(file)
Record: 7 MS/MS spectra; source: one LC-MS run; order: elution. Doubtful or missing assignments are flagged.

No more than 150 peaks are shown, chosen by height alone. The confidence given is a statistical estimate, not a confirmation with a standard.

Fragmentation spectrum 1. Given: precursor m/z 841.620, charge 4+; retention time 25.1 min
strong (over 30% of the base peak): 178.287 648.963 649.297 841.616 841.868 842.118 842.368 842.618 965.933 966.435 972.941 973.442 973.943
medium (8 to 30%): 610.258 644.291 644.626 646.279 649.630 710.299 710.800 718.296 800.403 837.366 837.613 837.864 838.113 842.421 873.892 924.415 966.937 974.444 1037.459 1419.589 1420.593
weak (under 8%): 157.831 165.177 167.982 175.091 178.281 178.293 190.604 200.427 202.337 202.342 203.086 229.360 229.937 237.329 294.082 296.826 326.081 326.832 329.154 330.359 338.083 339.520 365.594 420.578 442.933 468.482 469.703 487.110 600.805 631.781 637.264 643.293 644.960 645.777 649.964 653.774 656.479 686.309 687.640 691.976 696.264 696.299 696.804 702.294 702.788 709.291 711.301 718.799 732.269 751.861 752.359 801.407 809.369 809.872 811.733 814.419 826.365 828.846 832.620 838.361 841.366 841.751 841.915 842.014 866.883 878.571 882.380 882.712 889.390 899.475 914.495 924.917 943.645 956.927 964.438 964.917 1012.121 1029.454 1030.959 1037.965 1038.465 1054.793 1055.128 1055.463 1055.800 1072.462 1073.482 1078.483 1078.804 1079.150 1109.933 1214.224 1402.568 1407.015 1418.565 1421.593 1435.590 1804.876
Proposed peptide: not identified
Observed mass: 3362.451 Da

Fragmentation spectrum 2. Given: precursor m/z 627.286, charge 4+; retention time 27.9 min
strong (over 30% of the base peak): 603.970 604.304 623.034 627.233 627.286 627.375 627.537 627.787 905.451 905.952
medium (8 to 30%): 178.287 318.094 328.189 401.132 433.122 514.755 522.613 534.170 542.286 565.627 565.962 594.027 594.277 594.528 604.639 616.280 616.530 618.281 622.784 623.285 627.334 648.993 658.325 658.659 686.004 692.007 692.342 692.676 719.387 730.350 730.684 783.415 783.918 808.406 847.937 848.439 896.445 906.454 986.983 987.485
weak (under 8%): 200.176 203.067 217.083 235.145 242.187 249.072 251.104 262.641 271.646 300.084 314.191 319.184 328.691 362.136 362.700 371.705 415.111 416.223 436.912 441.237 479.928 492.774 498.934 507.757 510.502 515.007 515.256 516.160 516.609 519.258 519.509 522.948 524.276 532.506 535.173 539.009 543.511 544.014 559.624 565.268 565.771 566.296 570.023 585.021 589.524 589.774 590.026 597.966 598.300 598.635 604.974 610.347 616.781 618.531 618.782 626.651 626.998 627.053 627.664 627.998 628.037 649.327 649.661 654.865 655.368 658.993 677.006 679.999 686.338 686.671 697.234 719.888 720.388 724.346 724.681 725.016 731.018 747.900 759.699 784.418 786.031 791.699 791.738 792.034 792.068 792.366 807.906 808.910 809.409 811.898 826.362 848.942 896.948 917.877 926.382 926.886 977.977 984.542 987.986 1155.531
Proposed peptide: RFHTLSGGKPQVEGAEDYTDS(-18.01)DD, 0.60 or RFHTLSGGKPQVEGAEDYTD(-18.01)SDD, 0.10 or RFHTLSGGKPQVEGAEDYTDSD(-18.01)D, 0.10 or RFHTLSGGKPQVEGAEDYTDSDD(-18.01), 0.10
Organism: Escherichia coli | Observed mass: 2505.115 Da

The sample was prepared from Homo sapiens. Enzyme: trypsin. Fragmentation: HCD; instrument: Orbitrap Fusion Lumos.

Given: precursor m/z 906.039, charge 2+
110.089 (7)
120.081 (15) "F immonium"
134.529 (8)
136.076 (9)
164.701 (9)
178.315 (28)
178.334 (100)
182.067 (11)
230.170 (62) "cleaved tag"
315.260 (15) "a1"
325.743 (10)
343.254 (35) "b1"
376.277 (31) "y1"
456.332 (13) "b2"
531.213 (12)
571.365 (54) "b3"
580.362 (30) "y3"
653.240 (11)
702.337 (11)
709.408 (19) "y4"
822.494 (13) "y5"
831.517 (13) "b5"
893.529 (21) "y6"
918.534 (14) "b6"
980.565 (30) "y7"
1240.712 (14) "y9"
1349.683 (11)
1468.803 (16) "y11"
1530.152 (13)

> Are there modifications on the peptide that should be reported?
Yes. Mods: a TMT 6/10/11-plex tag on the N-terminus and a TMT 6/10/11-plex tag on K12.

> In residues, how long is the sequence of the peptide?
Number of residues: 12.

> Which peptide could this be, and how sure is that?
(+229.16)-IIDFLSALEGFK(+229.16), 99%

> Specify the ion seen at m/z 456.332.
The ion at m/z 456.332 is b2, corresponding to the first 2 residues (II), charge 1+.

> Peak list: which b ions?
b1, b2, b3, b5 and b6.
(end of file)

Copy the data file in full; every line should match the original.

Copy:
Record: 7 MS/MS spectra; source: one LC-MS run; order: elution. Doubtful or missing assignments are flagged.

No more than 150 peaks are shown, chosen by height alone. The confidence given is a statistical estimate, not a confirmation with a standard.

Fragmentation spectrum 1. Given: precursor m/z 841.620, charge 4+; retention time 25.1 min
strong (over 30% of the base peak): 178.287 648.963 649.297 841.616 841.868 842.118 842.368 842.618 965.933 966.435 972.941 973.442 973.943
medium (8 to 30%): 610.258 644.291 644.626 646.279 649.630 710.299 710.800 718.296 800.403 837.366 837.613 837.864 838.113 842.421 873.892 924.415 966.937 974.444 1037.459 1419.589 1420.593
weak (under 8%): 157.831 165.177 167.982 175.091 178.281 178.293 190.604 200.427 202.337 202.342 203.086 229.360 229.937 237.329 294.082 296.826 326.081 326.832 329.154 330.359 338.083 339.520 365.594 420.578 442.933 468.482 469.703 487.110 600.805 631.781 637.264 643.293 644.960 645.777 649.964 653.774 656.479 686.309 687.640 691.976 696.264 696.299 696.804 702.294 702.788 709.291 711.301 718.799 732.269 751.861 752.359 801.407 809.369 809.872 811.733 814.419 826.365 828.846 832.620 838.361 841.366 841.751 841.915 842.014 866.883 878.571 882.380 882.712 889.390 899.475 914.495 924.917 943.645 956.927 964.438 964.917 1012.121 1029.454 1030.959 1037.965 1038.465 1054.793 1055.128 1055.463 1055.800 1072.462 1073.482 1078.483 1078.804 1079.150 1109.933 1214.224 1402.568 1407.015 1418.565 1421.593 1435.590 1804.876
Proposed peptide: not identified
Observed mass: 3362.451 Da

Fragmentation spectrum 2. Given: precursor m/z 627.286, charge 4+; retention time 27.9 min
strong (over 30% of the base peak): 603.970 604.304 623.034 627.233 627.286 627.375 627.537 627.787 905.451 905.952
medium (8 to 30%): 178.287 318.094 328.189 401.132 433.122 514.755 522.613 534.170 542.286 565.627 565.962 594.027 594.277 594.528 604.639 616.280 616.530 618.281 622.784 623.285 627.334 648.993 658.325 658.659 686.004 692.007 692.342 692.676 719.387 730.350 730.684 783.415 783.918 808.406 847.937 848.439 896.445 906.454 986.983 987.485
weak (under 8%): 200.176 203.067 217.083 235.145 242.187 249.072 251.104 262.641 271.646 300.084 314.191 319.184 328.691 362.136 362.700 371.705 415.111 416.223 436.912 441.237 479.928 492.774 498.934 507.757 510.502 515.007 515.256 516.160 516.609 519.258 519.509 522.948 524.276 532.506 535.173 539.009 543.511 544.014 559.624 565.268 565.771 566.296 570.023 585.021 589.524 589.774 590.026 597.966 598.300 598.635 604.974 610.347 616.781 618.531 618.782 626.651 626.998 627.053 627.664 627.998 628.037 649.327 649.661 654.865 655.368 658.993 677.006 679.999 686.338 686.671 697.234 719.888 720.388 724.346 724.681 725.016 731.018 747.900 759.699 784.418 786.031 791.699 791.738 792.034 792.068 792.366 807.906 808.910 809.409 811.898 826.362 848.942 896.948 917.877 926.382 926.886 977.977 984.542 987.986 1155.531
Proposed peptide: RFHTLSGGKPQVEGAEDYTDS(-18.01)DD, 0.60 or RFHTLSGGKPQVEGAEDYTD(-18.01)SDD, 0.10 or RFHTLSGGKPQVEGAEDYTDSD(-18.01)D, 0.10 or RFHTLSGGKPQVEGAEDYTDSDD(-18.01), 0.10
Organism: Escherichia coli | Observed mass: 2505.115 Da

The sample was prepared from Homo sapiens. Enzyme: trypsin. Fragmentation: HCD; instrument: Orbitrap Fusion Lumos.

Given: precursor m/z 906.039, charge 2+
110.089 (7)
120.081 (15) "F immonium"
134.529 (8)
136.076 (9)
164.701 (9)
178.315 (28)
178.334 (100)
182.067 (11)
230.170 (62) "cleaved tag"
315.260 (15) "a1"
325.743 (10)
343.254 (35) "b1"
376.277 (31) "y1"
456.332 (13) "b2"
531.213 (12)
571.365 (54) "b3"
580.362 (30) "y3"
653.240 (11)
702.337 (11)
709.408 (19) "y4"
822.494 (13) "y5"
831.517 (13) "b5"
893.529 (21) "y6"
918.534 (14) "b6"
980.565 (30) "y7"
1240.712 (14) "y9"
1349.683 (11)
1468.803 (16) "y11"
1530.152 (13)

> Are there modifications on the peptide that should be reported?
Yes. Mods: a TMT 6/10/11-plex tag on the N-terminus and a TMT 6/10/11-plex tag on K12.

> In residues, how long is the sequence of the peptide?
Number of residues: 12.

> Which peptide could this be, and how sure is that?
(+229.16)-IIDFLSALEGFK(+229.16), 99%

> Specify the ion seen at m/z 456.332.
The ion at m/z 456.332 is b2, corresponding to the first 2 residues (II), charge 1+.

> Peak list: which b ions?
b1, b2, b3, b5 and b6.